So, what if your NP is long dead and you are only just now realizing the fact that the problem was not you, after all, it was that now-dead parent? What are the implications of such a realization and how do you deal with it, cope with it, heal from it? The situation, while sharing many elements with those whose parents still live and torture them, is quite different when the parent is dead, particularly long dead.
There are two distinct advantages to embarking on this journey after the NParent has passed on: 1) because they are gone, they are not regularly adding to your burden of pain, and 2) you can no longer cling to the hidden hope that if you could come up with the right word or deed, the door to your NP’s stony heart will open to you. These are issues for many ACoNs whose narcissist parent still lives: they continue to add to the adult child’s pain and the adult child often continues to hope—often subconsciously—that there is a chance the parent will “wake up” and see the pain their child is in and step in to assuage it. When your NParent is dead and gone, neither of these issues are on the table.
On the other hand, the adult child of a dead NP has to deal with guilt, both self-imposed and often from well-meaning (or not-so-well-meaning) outsiders for “speaking ill of the dead,” for telling unpleasant truths about someone who is no longer about to “defend him/herself.” And while those of us whose parents were living as we wrestled with our demons, did have them to go to, to ask “why?”, to call to account, the truth is, very few of us ever actually do that. Not only do we recognize the futility, we also recognize that it is in just such a scenario that the NP flourishes the weapons of fear, obligation and guilt—the dreaded F.O.G.—to obfuscate truth and send us fleeing, confused by gaslighting and rolling in guilt for not “honouring” our parents.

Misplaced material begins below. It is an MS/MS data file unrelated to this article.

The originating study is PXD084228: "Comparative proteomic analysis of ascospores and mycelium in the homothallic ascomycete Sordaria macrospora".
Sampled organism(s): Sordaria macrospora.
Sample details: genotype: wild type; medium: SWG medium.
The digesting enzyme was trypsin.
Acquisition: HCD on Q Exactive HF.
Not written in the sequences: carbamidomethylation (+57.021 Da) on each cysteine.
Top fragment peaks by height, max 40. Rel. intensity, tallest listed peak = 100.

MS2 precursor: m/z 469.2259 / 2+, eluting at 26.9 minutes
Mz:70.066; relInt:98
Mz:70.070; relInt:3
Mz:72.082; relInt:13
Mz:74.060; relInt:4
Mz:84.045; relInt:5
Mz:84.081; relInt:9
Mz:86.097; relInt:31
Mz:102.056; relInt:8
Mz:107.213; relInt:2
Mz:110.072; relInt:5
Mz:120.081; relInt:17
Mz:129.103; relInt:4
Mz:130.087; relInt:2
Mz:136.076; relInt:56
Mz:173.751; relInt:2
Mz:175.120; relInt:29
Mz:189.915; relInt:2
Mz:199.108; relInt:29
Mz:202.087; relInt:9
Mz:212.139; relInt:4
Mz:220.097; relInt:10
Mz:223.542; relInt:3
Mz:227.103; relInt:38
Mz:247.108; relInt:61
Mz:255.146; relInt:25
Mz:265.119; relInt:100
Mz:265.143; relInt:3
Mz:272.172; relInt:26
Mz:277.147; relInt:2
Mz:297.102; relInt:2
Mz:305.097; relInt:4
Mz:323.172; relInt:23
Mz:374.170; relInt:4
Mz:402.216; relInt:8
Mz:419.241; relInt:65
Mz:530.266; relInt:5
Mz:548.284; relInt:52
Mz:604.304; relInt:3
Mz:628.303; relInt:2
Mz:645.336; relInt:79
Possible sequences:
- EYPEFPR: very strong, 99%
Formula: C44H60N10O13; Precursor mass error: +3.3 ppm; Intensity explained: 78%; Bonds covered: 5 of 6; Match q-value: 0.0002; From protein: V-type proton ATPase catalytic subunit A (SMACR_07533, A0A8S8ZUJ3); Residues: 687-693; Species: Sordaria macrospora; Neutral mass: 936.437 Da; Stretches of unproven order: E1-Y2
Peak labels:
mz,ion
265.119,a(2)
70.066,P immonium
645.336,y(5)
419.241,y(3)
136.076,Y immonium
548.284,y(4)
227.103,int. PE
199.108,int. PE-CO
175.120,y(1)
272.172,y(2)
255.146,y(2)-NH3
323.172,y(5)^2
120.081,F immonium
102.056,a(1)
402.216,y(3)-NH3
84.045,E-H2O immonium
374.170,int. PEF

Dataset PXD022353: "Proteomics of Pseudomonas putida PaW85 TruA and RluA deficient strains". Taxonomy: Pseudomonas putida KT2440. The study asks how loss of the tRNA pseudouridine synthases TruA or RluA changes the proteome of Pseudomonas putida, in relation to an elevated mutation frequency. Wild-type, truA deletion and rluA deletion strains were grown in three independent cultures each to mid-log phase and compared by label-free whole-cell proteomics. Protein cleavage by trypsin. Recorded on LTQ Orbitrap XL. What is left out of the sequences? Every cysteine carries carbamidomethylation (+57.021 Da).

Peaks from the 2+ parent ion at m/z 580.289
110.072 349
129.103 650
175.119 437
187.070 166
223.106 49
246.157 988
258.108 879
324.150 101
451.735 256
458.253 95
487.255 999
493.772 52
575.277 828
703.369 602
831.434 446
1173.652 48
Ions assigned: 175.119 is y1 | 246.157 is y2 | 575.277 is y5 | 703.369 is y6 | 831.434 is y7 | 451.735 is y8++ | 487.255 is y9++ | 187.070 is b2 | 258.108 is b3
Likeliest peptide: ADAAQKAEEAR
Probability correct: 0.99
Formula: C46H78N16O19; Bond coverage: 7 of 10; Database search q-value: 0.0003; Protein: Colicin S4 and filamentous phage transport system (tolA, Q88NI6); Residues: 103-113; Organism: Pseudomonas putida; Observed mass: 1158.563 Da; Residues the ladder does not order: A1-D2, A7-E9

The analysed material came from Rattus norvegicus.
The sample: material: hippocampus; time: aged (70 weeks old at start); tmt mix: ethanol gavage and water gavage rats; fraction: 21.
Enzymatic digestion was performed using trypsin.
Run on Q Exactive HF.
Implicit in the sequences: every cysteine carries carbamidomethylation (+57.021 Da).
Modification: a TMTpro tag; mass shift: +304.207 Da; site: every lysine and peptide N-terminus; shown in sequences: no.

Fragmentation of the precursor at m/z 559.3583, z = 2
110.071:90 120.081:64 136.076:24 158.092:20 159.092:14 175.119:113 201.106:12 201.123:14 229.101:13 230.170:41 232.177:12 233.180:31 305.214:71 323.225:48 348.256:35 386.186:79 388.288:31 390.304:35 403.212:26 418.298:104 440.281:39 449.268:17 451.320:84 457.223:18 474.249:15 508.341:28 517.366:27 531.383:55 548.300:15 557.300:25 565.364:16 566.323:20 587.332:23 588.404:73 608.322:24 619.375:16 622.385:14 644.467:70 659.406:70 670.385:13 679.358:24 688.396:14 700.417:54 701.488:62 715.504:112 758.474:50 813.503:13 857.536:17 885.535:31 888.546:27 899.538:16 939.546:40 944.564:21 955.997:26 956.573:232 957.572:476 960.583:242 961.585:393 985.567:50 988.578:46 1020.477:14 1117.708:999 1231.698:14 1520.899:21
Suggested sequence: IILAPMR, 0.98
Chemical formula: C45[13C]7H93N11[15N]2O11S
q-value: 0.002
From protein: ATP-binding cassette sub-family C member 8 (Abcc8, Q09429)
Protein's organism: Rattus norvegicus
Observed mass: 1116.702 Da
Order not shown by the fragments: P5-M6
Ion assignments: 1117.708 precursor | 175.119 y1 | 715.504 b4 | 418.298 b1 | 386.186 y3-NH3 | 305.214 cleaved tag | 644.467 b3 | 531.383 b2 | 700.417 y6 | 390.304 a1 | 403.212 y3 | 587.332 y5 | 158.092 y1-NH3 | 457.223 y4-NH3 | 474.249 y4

So how do you approach this if your parent was already long dead when you figured out that you were the adult child of a narcissist? You start by recognizing that none of the abuse was your fault no matter what your parent told you and no matter how you have reframed it to make it your fault. It was never your fault. Ever. It was the responsibility of your parent to correct and discipline you, yes—but it was your parent’s choice as to how to do that, and the choice to use abusive methods rests solely on that parent.
You cannot excuse your parent making those choices because “she had it tough” or “he didn’t know better.” Unless that parent was isolated from the rest of the planet—no books, magazines, newspapers, television, radio, internet, movies or personal visitors—your parent had the opportunity to learn new ways to discipline. Even if s/he was raise in an authoritarian cult with no connections to the larger world, if your parent was sufficiently emotionally engaged with you, s/he would feel empathy for the pain and fear s/he inflicted on you. That s/he did not feel that empathy, that s/he did not wish to protect you from the pain and fear, is more germane than the fact that s/he may have suffered the same kind of treatment as a child. The very fact that you were her child and she was not motivated by her love for you to find methods other than the hurtful methods used on her is critical because she did not hurt with you. An empathetic parent will suffer pain for inflicting pain on his child; that pain will motivate the parent to find another way to shape and mould and discipline the child without abuse.